Yesterday the Nobel Committee announced it was awarding this year's prize for literature to Kazuo Ishiguro. If you've been trying to get up to speed on the Japanese-born British writer since then, here's one fact you may not yet have uncovered: not only are Ishiguro's books beloved by critics, one is also the all-time favorite of Amazon founder Jeff Bezos.
Bezos told an interviewer way back in 1998 that before reading The Remains of the Day, Ishiguro's most famous novel about a reserved English butler coming to terms with a dark secret, that he "didn't think a perfect novel was possible."
And Bezos again raved about the book in 2009: "If you read The Remains of the Day, which is my favorite book of all time, you can't help but come away and think, I just spent 10 hours living an alternate life and I learned something about life and about regret." This theme of the heavy burden of past mistakes apparently stuck with Bezos, as he mentioned it again in his tweet congratulating Ishiguro yesterday.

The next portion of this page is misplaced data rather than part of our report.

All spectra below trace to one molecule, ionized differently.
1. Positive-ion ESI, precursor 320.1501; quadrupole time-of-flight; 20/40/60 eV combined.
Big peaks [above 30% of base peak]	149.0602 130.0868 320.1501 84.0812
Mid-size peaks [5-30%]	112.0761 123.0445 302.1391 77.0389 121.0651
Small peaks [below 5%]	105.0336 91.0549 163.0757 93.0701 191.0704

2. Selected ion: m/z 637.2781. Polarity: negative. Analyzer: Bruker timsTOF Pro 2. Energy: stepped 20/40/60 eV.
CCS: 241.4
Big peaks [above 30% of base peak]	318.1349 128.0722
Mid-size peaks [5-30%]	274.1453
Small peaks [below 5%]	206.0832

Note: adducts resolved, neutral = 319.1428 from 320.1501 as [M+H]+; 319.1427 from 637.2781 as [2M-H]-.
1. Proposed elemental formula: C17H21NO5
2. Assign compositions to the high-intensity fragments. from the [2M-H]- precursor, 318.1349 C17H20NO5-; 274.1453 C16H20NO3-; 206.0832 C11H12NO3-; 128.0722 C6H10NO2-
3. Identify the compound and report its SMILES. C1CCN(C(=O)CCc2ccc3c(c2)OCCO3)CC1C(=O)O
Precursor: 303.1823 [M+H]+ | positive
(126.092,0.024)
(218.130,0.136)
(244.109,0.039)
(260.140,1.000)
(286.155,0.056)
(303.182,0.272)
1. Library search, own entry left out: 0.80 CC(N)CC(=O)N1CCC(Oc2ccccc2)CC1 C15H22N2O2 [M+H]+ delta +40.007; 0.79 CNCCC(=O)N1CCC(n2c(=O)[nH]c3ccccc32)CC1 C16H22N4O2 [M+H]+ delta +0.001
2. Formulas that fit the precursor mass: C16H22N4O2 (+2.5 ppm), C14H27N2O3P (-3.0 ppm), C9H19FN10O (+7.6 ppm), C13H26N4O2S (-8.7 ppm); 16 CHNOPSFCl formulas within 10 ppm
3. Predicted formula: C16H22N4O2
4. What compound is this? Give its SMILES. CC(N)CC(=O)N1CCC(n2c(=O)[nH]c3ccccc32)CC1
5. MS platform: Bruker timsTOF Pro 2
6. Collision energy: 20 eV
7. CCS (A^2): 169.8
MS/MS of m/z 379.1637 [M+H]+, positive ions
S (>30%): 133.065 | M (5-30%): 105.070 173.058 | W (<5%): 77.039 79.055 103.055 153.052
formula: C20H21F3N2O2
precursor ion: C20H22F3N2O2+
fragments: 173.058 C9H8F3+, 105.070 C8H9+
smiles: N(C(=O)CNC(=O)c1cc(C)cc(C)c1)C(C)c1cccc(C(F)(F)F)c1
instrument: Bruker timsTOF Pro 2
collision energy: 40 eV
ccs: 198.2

It's clear from this tweet that the book's powerful portrayal of a life lived under the shadow of regret almost certainly informed Bezos's famous "regret minimization framework," which he used in deciding to leave his cushy former career in banking to start Amazon. That, as we all know, worked out quite well.